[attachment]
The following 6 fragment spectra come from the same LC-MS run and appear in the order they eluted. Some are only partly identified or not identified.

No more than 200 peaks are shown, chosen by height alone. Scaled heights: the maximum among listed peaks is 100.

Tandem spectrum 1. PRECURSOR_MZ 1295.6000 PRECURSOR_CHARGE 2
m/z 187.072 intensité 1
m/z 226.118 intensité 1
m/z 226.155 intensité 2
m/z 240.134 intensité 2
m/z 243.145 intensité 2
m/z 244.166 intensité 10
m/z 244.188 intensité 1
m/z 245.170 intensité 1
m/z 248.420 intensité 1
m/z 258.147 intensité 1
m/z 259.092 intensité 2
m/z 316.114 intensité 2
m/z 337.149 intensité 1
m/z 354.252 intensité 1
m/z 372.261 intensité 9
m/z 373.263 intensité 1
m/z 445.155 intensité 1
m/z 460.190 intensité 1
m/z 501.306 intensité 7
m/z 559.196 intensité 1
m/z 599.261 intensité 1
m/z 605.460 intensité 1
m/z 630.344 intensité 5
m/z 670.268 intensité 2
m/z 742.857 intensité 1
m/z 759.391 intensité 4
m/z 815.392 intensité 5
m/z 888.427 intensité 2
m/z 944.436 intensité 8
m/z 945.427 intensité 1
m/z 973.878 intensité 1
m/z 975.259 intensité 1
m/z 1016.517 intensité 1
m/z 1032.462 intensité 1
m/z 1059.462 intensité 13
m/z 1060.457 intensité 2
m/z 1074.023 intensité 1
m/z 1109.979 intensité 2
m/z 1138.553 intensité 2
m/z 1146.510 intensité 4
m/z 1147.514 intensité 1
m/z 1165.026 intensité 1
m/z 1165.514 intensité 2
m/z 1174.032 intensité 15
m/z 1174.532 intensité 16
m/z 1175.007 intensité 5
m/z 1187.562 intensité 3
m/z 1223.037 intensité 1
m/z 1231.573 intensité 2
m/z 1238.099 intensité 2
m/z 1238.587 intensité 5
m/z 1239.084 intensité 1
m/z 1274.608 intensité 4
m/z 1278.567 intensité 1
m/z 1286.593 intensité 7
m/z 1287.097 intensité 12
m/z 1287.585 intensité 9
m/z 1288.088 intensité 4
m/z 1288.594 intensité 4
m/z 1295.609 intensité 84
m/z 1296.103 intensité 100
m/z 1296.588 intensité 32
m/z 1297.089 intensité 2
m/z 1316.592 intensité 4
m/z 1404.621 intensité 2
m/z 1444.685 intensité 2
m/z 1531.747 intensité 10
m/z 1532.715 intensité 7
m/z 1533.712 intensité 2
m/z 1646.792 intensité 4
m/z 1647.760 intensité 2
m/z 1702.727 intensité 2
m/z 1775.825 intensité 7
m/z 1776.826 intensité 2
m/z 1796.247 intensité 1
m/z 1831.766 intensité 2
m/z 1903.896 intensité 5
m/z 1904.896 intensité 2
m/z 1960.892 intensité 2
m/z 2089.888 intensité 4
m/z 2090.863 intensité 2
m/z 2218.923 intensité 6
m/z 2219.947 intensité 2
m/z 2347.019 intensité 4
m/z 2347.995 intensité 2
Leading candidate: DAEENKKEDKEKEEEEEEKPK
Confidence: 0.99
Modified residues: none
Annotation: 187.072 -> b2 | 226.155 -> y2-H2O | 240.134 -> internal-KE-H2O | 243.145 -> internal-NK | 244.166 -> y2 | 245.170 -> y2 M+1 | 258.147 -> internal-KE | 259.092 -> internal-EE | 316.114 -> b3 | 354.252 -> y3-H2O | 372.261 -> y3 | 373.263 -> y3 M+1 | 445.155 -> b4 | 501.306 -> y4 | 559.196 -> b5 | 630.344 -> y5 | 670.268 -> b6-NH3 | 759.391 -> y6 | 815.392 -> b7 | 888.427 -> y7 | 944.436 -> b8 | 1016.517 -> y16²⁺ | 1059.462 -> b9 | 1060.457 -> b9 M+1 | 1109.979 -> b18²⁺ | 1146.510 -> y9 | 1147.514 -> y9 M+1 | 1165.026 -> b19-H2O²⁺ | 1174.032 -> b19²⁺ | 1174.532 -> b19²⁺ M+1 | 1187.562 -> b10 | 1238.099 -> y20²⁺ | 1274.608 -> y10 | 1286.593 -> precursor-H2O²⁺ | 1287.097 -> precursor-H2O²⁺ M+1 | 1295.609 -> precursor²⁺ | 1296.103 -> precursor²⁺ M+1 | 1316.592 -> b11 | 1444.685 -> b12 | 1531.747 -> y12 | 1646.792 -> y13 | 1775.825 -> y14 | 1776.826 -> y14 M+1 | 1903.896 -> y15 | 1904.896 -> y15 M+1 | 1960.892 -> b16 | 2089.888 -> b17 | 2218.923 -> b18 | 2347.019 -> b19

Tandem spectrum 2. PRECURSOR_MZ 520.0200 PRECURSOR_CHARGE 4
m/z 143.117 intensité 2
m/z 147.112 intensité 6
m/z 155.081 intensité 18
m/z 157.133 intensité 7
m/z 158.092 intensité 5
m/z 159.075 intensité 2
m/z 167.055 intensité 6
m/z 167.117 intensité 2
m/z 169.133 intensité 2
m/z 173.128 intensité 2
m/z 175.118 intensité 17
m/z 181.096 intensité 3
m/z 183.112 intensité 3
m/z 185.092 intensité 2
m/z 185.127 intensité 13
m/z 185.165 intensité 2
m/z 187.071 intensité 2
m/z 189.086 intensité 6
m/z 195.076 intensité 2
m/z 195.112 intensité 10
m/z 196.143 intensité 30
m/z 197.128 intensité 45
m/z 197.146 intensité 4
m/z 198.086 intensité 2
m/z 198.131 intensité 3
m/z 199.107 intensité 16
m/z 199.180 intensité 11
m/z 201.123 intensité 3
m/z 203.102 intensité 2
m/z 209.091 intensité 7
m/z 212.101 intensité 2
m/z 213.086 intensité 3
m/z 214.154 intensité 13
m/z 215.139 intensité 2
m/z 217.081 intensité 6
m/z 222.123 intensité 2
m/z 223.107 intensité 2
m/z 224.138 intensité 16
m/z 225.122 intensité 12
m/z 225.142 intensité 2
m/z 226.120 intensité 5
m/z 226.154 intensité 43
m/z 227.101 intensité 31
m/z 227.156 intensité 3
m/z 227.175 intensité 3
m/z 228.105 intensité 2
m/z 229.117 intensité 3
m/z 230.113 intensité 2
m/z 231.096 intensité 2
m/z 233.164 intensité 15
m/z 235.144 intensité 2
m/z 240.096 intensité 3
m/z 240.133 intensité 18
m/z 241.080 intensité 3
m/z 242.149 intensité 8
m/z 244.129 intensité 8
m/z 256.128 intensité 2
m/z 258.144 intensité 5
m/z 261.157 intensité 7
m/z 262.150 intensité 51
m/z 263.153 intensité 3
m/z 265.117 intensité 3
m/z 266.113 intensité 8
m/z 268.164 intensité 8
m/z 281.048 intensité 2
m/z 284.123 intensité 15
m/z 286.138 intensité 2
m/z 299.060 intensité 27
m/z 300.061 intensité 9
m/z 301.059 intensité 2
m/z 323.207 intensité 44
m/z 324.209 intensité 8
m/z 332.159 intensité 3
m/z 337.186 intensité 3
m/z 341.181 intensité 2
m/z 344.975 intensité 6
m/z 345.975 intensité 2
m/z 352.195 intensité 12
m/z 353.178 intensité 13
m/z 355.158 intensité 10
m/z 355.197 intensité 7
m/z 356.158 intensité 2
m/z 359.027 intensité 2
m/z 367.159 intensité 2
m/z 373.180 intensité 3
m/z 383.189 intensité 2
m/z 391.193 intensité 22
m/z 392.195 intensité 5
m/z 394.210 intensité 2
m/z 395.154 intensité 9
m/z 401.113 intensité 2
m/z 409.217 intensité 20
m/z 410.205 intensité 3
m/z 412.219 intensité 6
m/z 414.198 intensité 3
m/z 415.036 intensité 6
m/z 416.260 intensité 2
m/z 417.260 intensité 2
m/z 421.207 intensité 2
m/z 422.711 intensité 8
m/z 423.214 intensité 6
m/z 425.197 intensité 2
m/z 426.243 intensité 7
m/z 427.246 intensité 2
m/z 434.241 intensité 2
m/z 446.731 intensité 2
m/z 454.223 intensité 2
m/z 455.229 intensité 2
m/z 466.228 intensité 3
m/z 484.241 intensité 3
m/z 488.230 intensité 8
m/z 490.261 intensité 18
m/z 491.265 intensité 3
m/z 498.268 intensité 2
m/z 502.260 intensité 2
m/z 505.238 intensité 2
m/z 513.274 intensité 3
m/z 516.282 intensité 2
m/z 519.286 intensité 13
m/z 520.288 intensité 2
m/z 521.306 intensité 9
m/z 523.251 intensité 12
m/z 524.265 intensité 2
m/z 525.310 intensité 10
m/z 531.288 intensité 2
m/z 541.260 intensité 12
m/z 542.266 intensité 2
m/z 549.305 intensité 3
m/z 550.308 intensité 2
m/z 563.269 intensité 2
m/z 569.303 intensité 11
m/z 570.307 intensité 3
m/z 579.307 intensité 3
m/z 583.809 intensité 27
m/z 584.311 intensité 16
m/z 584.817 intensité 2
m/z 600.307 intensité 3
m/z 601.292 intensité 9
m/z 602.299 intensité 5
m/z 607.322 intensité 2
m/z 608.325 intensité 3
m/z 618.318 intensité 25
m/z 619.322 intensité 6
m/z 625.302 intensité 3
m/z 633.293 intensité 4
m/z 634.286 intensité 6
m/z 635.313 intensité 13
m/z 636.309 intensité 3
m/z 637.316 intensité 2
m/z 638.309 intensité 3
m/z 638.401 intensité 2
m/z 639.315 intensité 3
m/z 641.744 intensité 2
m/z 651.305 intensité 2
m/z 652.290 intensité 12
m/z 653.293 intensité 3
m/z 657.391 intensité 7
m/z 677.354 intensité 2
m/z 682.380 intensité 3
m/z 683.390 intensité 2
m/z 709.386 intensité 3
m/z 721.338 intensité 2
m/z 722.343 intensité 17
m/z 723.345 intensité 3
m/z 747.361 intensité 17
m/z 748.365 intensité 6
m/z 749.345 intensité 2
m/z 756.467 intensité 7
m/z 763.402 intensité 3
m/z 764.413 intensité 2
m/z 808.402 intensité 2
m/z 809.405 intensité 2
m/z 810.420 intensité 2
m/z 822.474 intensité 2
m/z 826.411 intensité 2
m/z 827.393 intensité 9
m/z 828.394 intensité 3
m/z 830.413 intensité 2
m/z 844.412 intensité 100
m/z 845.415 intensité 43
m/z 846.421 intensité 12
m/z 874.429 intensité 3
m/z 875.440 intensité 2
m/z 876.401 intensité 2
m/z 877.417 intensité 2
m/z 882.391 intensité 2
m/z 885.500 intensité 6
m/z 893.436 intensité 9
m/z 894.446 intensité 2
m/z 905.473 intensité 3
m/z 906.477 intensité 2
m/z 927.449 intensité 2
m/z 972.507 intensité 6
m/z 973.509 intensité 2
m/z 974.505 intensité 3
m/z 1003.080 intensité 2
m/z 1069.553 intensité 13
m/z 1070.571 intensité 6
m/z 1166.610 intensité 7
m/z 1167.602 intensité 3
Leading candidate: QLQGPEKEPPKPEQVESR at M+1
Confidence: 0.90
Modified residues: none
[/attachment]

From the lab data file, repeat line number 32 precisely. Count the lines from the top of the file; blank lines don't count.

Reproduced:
m/z 944.436 intensité 8